The methods and procedures of biomedical research are not just medical questions. They are moral questions. They are also political issues. How society responds to these new biomedical technologies will determine the future of family life as well as human life itself.
Dignitas Personae enunciates two principles that are the basis of a true “
ecology of man.” The first is the respect due to every human person. “The human being is to be respected and treated as a person from the moment of conception; and therefore from that same moment his rights as a person must be recognized, among which in the first place is the inviolable right of every innocent human being to life” (n. 4).
The dignity of a person is not conditioned on properties such as conscious reasoning or the ability to be productive. These are unequally shared by individuals. All human beings have equal rights from the fundamental fact that they are human and alive. If this principle is not safeguarded, then there is no basis for respecting the equal and inalienable rights of any person.
The second principle that
Personae gives as the basis for the true “
ecology of man” is the natural order of creation itself. In the natural order, man and woman are made to complement and fulfill one another as husband and wife in order to bring other persons into the world. Thus, “the origin of human life has its authentic context in marriage and in the family, where it is generated through an act which expresses the reciprocal love between a man and a woman. Procreation, which is truly responsible vis-à-vis the child to be born, must be the fruit of marriage” (n. 6).
On the basis of these two principles, the instruction explains why such technologies as
in-vitro fertilization, embryonic stem cell research (not adult stem cell research), human cloning, morning-after pills that act as an abortifacient, and the adoption of frozen embryos are morally wrong. The instruction recognizes that science can do much good for human life. But it also balances its praise of science by insisting on the right use of science and technology. The new instruction reaffirms the value and the dignity of the human person: something most needed today.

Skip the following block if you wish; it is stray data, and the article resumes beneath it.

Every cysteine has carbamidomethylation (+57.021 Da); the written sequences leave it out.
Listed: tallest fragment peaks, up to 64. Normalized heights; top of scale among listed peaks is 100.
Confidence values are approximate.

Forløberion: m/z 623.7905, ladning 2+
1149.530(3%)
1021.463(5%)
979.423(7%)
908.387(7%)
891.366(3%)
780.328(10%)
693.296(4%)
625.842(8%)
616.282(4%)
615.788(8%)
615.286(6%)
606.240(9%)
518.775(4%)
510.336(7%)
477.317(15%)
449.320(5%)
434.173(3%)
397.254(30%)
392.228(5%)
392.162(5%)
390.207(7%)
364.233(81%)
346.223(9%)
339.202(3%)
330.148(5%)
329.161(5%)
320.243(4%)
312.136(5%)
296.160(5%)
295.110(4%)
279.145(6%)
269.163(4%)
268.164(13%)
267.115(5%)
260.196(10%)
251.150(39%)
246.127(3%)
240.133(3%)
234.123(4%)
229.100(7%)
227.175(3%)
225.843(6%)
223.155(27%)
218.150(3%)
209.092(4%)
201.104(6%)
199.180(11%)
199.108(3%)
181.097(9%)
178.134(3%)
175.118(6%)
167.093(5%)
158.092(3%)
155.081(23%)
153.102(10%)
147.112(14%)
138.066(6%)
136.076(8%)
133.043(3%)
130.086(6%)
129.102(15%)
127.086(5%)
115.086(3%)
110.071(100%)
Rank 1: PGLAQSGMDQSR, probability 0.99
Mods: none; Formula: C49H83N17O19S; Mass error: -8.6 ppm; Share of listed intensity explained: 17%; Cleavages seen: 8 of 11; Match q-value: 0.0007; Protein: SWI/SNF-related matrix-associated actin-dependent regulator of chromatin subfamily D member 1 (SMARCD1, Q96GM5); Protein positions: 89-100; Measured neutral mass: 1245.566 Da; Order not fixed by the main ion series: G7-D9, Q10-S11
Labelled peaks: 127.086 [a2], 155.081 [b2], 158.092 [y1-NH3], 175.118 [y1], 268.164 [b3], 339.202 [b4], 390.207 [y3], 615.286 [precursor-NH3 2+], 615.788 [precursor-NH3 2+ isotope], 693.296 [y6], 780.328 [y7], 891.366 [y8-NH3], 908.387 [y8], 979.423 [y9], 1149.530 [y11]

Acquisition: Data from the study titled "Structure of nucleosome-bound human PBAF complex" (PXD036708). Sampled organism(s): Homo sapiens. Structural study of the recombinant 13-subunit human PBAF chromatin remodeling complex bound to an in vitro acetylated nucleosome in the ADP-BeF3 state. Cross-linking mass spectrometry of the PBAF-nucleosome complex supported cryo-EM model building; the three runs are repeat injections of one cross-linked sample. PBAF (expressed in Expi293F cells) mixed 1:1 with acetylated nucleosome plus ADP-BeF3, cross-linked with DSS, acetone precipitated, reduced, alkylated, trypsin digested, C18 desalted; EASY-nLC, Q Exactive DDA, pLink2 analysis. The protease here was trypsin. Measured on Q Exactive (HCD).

The ancient Stoics as well as the Founding Fathers of the United States held to the fundamental principle of human dignity when they spoke of the inalienable rights of every individual. The United Nations’
Universal Declaration on Human Rights explains that the “recognition of the inherent dignity and of the equal and inalienable rights of all members of the human family is the foundation of freedom, justice and peace in the world.”
Dignitas Personae defends the recognition of this principle in the most inclusive way.
As Pope Benedict XVI remarked in his Christmas greeting to the Roman Curia, unless we “listen to the language of creation, we end up with destruction of the work of God.” In a social climate poised to downgrade the dignity of the human person, Catholics cannot remain a silent majority. In fact, a Catholic who has voted to put in office any politician who works against the dignity of the human person has an added moral obligation to work strenuously to protect life at all its stages and to uphold the created order of marriage as a union of man and woman.
This is the second article on Dignitas Personae